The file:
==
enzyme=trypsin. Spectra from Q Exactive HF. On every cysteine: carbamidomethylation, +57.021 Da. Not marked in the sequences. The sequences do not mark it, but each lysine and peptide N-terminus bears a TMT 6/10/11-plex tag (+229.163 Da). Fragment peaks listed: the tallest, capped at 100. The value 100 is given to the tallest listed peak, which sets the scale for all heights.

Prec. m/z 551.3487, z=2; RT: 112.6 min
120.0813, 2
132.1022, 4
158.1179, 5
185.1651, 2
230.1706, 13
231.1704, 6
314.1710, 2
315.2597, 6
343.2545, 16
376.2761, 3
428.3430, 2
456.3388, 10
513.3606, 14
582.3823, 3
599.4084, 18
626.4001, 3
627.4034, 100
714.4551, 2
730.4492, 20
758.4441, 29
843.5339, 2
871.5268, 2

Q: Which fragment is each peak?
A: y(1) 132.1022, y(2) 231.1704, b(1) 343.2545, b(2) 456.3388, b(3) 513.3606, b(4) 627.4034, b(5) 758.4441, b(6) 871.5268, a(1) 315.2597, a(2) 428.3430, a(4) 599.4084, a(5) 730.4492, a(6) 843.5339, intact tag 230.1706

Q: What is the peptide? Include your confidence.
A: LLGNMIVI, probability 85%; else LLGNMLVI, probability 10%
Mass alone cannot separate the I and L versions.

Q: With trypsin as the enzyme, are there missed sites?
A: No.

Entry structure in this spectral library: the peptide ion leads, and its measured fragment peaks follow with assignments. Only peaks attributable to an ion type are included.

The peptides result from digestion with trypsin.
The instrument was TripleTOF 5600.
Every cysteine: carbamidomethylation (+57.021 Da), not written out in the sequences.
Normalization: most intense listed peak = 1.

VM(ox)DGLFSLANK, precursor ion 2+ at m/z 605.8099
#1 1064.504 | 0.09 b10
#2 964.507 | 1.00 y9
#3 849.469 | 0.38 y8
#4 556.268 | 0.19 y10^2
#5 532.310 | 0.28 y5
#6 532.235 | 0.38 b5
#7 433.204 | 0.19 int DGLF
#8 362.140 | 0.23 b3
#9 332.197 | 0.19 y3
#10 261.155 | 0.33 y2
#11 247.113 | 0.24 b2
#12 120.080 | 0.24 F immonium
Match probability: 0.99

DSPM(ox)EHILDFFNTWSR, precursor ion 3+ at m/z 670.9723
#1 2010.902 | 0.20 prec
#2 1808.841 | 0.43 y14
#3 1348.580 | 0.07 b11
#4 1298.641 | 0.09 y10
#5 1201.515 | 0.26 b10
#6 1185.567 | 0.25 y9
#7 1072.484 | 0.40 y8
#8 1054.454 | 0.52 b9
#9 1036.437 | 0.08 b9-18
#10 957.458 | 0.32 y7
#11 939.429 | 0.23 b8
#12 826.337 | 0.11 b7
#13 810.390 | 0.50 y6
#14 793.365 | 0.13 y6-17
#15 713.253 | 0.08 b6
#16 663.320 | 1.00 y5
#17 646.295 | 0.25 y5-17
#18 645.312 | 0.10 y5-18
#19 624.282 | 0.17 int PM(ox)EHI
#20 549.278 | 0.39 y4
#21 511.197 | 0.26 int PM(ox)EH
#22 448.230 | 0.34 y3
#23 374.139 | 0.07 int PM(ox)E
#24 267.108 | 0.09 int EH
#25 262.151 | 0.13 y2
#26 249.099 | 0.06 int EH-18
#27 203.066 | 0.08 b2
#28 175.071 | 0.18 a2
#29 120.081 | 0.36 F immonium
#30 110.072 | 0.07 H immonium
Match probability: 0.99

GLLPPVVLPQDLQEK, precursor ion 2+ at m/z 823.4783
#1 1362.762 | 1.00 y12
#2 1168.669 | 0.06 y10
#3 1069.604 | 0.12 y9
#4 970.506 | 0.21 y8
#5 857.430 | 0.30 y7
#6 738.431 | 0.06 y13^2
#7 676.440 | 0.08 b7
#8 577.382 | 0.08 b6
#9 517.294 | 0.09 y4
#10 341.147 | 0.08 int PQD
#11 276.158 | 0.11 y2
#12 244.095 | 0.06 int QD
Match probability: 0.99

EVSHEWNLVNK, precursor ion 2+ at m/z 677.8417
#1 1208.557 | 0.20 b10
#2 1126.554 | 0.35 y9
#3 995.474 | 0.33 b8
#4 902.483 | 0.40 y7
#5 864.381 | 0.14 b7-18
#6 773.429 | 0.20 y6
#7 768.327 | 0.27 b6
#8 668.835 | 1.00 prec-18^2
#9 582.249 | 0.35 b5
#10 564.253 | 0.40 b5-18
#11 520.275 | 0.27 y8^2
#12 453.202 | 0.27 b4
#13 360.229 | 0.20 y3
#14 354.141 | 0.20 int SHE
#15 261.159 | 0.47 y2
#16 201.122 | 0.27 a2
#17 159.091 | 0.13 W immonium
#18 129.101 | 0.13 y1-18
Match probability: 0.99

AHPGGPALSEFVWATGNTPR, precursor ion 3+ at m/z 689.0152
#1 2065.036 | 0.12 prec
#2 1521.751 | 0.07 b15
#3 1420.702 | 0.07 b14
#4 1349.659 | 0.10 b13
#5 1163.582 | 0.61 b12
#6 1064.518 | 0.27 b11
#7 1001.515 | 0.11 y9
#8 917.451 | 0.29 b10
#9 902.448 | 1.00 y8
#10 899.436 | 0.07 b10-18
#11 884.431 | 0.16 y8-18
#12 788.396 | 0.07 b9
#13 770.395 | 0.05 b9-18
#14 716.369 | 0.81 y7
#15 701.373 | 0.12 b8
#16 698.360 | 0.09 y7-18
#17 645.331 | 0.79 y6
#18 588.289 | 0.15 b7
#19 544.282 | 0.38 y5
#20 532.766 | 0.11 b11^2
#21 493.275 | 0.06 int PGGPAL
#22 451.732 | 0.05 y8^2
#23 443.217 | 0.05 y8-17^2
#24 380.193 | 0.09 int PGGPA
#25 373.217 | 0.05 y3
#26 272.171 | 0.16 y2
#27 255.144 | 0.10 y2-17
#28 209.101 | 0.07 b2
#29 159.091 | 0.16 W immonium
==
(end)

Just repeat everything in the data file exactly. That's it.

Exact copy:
enzyme=trypsin. Spectra from Q Exactive HF. On every cysteine: carbamidomethylation, +57.021 Da. Not marked in the sequences. The sequences do not mark it, but each lysine and peptide N-terminus bears a TMT 6/10/11-plex tag (+229.163 Da). Fragment peaks listed: the tallest, capped at 100. The value 100 is given to the tallest listed peak, which sets the scale for all heights.

Prec. m/z 551.3487, z=2; RT: 112.6 min
120.0813, 2
132.1022, 4
158.1179, 5
185.1651, 2
230.1706, 13
231.1704, 6
314.1710, 2
315.2597, 6
343.2545, 16
376.2761, 3
428.3430, 2
456.3388, 10
513.3606, 14
582.3823, 3
599.4084, 18
626.4001, 3
627.4034, 100
714.4551, 2
730.4492, 20
758.4441, 29
843.5339, 2
871.5268, 2

Q: Which fragment is each peak?
A: y(1) 132.1022, y(2) 231.1704, b(1) 343.2545, b(2) 456.3388, b(3) 513.3606, b(4) 627.4034, b(5) 758.4441, b(6) 871.5268, a(1) 315.2597, a(2) 428.3430, a(4) 599.4084, a(5) 730.4492, a(6) 843.5339, intact tag 230.1706

Q: What is the peptide? Include your confidence.
A: LLGNMIVI, probability 85%; else LLGNMLVI, probability 10%
Mass alone cannot separate the I and L versions.

Q: With trypsin as the enzyme, are there missed sites?
A: No.

Entry structure in this spectral library: the peptide ion leads, and its measured fragment peaks follow with assignments. Only peaks attributable to an ion type are included.

The peptides result from digestion with trypsin.
The instrument was TripleTOF 5600.
Every cysteine: carbamidomethylation (+57.021 Da), not written out in the sequences.
Normalization: most intense listed peak = 1.

VM(ox)DGLFSLANK, precursor ion 2+ at m/z 605.8099
#1 1064.504 | 0.09 b10
#2 964.507 | 1.00 y9
#3 849.469 | 0.38 y8
#4 556.268 | 0.19 y10^2
#5 532.310 | 0.28 y5
#6 532.235 | 0.38 b5
#7 433.204 | 0.19 int DGLF
#8 362.140 | 0.23 b3
#9 332.197 | 0.19 y3
#10 261.155 | 0.33 y2
#11 247.113 | 0.24 b2
#12 120.080 | 0.24 F immonium
Match probability: 0.99

DSPM(ox)EHILDFFNTWSR, precursor ion 3+ at m/z 670.9723
#1 2010.902 | 0.20 prec
#2 1808.841 | 0.43 y14
#3 1348.580 | 0.07 b11
#4 1298.641 | 0.09 y10
#5 1201.515 | 0.26 b10
#6 1185.567 | 0.25 y9
#7 1072.484 | 0.40 y8
#8 1054.454 | 0.52 b9
#9 1036.437 | 0.08 b9-18
#10 957.458 | 0.32 y7
#11 939.429 | 0.23 b8
#12 826.337 | 0.11 b7
#13 810.390 | 0.50 y6
#14 793.365 | 0.13 y6-17
#15 713.253 | 0.08 b6
#16 663.320 | 1.00 y5
#17 646.295 | 0.25 y5-17
#18 645.312 | 0.10 y5-18
#19 624.282 | 0.17 int PM(ox)EHI
#20 549.278 | 0.39 y4
#21 511.197 | 0.26 int PM(ox)EH
#22 448.230 | 0.34 y3
#23 374.139 | 0.07 int PM(ox)E
#24 267.108 | 0.09 int EH
#25 262.151 | 0.13 y2
#26 249.099 | 0.06 int EH-18
#27 203.066 | 0.08 b2
#28 175.071 | 0.18 a2
#29 120.081 | 0.36 F immonium
#30 110.072 | 0.07 H immonium
Match probability: 0.99

GLLPPVVLPQDLQEK, precursor ion 2+ at m/z 823.4783
#1 1362.762 | 1.00 y12
#2 1168.669 | 0.06 y10
#3 1069.604 | 0.12 y9
#4 970.506 | 0.21 y8
#5 857.430 | 0.30 y7
#6 738.431 | 0.06 y13^2
#7 676.440 | 0.08 b7
#8 577.382 | 0.08 b6
#9 517.294 | 0.09 y4
#10 341.147 | 0.08 int PQD
#11 276.158 | 0.11 y2
#12 244.095 | 0.06 int QD
Match probability: 0.99

EVSHEWNLVNK, precursor ion 2+ at m/z 677.8417
#1 1208.557 | 0.20 b10
#2 1126.554 | 0.35 y9
#3 995.474 | 0.33 b8
#4 902.483 | 0.40 y7
#5 864.381 | 0.14 b7-18
#6 773.429 | 0.20 y6
#7 768.327 | 0.27 b6
#8 668.835 | 1.00 prec-18^2
#9 582.249 | 0.35 b5
#10 564.253 | 0.40 b5-18
#11 520.275 | 0.27 y8^2
#12 453.202 | 0.27 b4
#13 360.229 | 0.20 y3
#14 354.141 | 0.20 int SHE
#15 261.159 | 0.47 y2
#16 201.122 | 0.27 a2
#17 159.091 | 0.13 W immonium
#18 129.101 | 0.13 y1-18
Match probability: 0.99

AHPGGPALSEFVWATGNTPR, precursor ion 3+ at m/z 689.0152
#1 2065.036 | 0.12 prec
#2 1521.751 | 0.07 b15
#3 1420.702 | 0.07 b14
#4 1349.659 | 0.10 b13
#5 1163.582 | 0.61 b12
#6 1064.518 | 0.27 b11
#7 1001.515 | 0.11 y9
#8 917.451 | 0.29 b10
#9 902.448 | 1.00 y8
#10 899.436 | 0.07 b10-18
#11 884.431 | 0.16 y8-18
#12 788.396 | 0.07 b9
#13 770.395 | 0.05 b9-18
#14 716.369 | 0.81 y7
#15 701.373 | 0.12 b8
#16 698.360 | 0.09 y7-18
#17 645.331 | 0.79 y6
#18 588.289 | 0.15 b7
#19 544.282 | 0.38 y5
#20 532.766 | 0.11 b11^2
#21 493.275 | 0.06 int PGGPAL
#22 451.732 | 0.05 y8^2
#23 443.217 | 0.05 y8-17^2
#24 380.193 | 0.09 int PGGPA
#25 373.217 | 0.05 y3
#26 272.171 | 0.16 y2
#27 255.144 | 0.10 y2-17
#28 209.101 | 0.07 b2
#29 159.091 | 0.16 W immonium